The guideline suggests that the scoping outcome should include:

a) scale and boundary of SEA;
b) a vision for the plan;
c) sustainability objectives and criteria;
d) limits of acceptable change and thresholds;
e) indicators to describe current levels and trends of environmental quality, evaluate progress towards sustainability and to enable corrective and adaptive management during PPP implementation.

DEAT (2007), Strategic Environmental Assessment Guideline, Integrated Environmental Guideline Series 4, Department of Environmental Affairs and Tourism (DEAT), Pretoria, South Africa (pg 19).

Baseline data

Are there any specific requirements for data collection (for example, on protected areas)?

Baseline data is required and is collected during 'situation analysis'. The specific methods for the data collection are not specified. However, the DEAT guidelines 2007 give a list of questions as suggestions for use by SEA practitioners during baseline data collection.

DEAT (2007), Strategic Environmental Assessment Guideline, Integrated Environmental Guideline Series 4, Department of Environmental Affairs and Tourism (DEAT), Pretoria, South Africa (Section 4.5)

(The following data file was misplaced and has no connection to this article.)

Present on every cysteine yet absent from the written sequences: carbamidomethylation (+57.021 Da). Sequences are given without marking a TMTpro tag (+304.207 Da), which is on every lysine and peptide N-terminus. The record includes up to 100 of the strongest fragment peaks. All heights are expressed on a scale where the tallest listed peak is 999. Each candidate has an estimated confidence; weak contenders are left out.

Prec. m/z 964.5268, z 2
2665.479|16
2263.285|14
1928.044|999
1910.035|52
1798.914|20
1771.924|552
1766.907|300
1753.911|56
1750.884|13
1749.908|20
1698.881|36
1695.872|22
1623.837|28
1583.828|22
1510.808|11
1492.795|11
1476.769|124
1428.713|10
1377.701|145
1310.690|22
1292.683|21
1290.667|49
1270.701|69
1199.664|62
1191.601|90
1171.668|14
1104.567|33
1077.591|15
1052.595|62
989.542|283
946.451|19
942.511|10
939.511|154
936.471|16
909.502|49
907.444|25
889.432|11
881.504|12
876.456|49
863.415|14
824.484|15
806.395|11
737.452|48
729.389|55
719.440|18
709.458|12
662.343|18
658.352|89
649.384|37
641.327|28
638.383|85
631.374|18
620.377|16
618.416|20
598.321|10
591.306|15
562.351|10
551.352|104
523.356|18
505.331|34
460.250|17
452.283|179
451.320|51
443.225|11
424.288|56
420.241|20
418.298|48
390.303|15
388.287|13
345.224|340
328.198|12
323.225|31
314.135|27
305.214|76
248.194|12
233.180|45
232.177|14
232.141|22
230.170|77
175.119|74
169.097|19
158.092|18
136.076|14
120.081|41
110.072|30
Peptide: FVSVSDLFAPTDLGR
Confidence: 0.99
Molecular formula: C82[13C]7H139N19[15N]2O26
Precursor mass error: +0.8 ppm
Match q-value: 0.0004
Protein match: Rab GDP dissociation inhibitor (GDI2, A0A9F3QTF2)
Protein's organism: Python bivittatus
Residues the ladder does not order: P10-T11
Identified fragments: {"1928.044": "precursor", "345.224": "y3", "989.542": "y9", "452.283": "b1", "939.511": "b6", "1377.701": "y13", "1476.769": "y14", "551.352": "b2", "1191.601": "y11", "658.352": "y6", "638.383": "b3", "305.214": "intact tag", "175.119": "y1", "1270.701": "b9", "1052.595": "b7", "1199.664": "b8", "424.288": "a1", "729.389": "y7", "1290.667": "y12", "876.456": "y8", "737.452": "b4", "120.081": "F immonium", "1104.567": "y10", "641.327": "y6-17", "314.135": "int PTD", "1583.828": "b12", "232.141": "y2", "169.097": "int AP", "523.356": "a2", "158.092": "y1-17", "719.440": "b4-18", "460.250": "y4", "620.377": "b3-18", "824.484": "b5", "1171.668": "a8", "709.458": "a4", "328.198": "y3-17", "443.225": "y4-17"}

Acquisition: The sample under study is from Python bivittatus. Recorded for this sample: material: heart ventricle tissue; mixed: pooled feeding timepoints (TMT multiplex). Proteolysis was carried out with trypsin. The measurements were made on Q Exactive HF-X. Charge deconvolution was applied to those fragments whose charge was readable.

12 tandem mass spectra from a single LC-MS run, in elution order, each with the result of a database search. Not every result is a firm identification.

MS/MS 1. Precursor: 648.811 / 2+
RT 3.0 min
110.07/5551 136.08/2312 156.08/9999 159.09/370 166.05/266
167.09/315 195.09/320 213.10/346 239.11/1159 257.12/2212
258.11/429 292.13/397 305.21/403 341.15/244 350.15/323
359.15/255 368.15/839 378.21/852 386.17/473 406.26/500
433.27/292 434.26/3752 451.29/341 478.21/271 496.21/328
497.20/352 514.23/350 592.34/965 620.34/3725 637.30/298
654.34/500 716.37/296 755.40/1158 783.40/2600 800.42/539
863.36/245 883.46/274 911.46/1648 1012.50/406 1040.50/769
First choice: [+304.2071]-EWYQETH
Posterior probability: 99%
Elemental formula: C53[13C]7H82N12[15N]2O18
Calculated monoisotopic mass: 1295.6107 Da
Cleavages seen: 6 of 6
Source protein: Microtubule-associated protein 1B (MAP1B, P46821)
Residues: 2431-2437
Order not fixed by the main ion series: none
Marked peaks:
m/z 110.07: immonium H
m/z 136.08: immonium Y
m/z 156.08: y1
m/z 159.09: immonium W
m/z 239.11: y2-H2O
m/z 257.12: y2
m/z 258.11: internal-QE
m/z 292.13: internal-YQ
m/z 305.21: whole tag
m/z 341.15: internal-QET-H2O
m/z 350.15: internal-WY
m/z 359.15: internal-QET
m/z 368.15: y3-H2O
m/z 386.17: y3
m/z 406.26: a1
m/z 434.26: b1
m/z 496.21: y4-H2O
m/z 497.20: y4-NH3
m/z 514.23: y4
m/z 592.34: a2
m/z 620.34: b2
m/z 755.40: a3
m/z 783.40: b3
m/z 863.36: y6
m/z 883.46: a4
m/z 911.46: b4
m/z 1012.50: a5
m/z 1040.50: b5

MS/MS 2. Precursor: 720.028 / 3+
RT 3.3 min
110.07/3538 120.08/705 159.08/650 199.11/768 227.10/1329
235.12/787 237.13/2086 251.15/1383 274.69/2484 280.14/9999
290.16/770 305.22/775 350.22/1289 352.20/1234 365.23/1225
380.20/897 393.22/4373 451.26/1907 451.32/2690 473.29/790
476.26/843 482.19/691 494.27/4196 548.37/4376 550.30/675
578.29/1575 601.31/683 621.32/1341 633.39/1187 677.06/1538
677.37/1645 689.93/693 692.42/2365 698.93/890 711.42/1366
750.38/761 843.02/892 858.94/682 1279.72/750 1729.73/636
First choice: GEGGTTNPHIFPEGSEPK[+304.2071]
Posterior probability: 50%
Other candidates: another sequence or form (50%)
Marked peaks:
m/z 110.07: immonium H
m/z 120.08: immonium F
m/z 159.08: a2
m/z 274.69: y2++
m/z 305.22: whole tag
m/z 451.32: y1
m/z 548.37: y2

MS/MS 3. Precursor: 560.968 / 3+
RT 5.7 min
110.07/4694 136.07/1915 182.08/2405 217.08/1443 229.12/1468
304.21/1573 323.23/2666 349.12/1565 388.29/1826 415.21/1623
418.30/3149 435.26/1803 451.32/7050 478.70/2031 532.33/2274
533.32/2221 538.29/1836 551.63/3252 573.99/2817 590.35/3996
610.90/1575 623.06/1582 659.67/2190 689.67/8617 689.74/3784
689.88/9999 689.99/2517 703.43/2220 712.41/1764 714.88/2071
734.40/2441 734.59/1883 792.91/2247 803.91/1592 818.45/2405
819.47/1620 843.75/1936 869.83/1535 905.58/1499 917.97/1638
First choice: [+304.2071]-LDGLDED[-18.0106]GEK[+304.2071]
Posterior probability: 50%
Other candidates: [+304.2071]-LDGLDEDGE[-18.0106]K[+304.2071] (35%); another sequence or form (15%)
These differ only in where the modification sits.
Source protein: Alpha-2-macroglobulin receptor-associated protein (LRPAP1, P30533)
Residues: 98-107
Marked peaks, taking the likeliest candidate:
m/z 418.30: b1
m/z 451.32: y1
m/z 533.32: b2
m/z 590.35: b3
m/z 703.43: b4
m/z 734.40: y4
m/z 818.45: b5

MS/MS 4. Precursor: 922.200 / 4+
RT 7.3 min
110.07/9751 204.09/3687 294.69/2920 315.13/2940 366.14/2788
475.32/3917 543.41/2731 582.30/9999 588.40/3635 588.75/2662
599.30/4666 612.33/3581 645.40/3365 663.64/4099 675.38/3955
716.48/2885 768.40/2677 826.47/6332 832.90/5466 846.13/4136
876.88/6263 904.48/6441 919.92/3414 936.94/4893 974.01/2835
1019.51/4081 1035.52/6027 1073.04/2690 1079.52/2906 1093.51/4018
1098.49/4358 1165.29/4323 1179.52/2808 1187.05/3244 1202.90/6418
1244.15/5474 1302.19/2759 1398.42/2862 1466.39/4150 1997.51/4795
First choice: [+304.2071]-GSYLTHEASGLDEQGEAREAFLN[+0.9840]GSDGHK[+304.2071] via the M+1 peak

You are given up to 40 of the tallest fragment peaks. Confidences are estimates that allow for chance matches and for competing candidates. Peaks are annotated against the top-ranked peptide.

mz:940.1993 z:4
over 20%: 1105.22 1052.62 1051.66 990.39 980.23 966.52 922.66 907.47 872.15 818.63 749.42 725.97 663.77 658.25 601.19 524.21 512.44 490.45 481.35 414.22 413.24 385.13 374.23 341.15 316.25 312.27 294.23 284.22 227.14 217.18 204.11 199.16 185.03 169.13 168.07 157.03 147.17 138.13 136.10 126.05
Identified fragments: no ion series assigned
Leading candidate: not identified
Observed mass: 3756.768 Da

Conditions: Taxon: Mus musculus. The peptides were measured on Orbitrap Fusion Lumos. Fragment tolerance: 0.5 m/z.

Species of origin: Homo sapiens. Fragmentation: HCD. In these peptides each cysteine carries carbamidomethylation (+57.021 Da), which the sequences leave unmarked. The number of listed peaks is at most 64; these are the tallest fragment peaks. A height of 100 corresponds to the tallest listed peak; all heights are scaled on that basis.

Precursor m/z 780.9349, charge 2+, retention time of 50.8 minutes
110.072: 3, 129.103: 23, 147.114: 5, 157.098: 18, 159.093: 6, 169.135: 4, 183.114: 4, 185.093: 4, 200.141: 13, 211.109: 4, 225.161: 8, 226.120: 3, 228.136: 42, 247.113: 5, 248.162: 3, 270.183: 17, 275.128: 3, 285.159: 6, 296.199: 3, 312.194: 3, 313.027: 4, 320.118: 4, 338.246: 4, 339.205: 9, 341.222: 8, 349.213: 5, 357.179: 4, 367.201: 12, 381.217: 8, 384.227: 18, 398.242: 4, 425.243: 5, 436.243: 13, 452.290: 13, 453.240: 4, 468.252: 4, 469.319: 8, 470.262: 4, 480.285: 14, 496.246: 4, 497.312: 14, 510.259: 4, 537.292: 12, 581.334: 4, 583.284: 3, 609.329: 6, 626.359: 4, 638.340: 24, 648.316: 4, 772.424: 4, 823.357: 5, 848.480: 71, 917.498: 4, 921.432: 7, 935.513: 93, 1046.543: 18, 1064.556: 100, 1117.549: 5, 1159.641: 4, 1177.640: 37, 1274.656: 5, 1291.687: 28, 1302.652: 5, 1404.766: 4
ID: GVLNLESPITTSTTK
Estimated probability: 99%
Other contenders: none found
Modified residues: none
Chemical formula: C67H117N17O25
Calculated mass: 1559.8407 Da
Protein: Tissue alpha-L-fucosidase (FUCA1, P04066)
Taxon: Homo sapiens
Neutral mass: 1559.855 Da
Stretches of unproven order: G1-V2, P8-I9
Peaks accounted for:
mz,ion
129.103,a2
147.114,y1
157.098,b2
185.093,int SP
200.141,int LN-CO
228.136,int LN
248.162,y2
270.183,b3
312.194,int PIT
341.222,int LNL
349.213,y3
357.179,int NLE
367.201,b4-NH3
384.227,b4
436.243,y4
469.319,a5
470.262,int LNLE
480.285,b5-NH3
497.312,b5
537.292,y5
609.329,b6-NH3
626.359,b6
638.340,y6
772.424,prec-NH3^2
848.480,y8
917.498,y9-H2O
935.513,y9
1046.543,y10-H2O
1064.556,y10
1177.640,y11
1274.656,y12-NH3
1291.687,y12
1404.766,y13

Alternatives

Are there any requirements for the alternatives to be considered in the SEA? How should alternatives be selected, ranked, compared?

It is advised that alternatives should be assessed against the SEA sustainability objectives. According to DEAT 2007, consideration should be given hierarchically to; a) need or demand; b) mode or process; c) location; d) timing and detailed implementation. Additionally, qualitative and quantitative assessment  including matrices may be used

DEAT (2007), Strategic Environmental Assessment Guideline, Integrated Environmental Guideline Series 4, Department of Environmental Affairs and Tourism (DEAT), Pretoria, South Africa.

Assessment/mitigation of effects

What are the specific requirements for assessment and mitigation of impacts as part of SEA? Any specific methods prescribed?

The SEA guidelines state that the following should be considered in assessing impacts:

  • the degree of change in environmental quality likely; 
  • the extent to which the proposal meets sustainability requirements;
  • the levels of scientific uncertainty, gaps in information and or unprecedented nature of the proposal; and
  • the levels of risk of unacceptable, irreversible or irreplaceable loss of natural capital. Specifically, it is advised to use both quantitative and qualitative approaches including matrices, GIS, modelling, multi-criteria analysis, causal effect diagrams or causal chain analysis, cost benefit analysis, risk assessment and scenario building.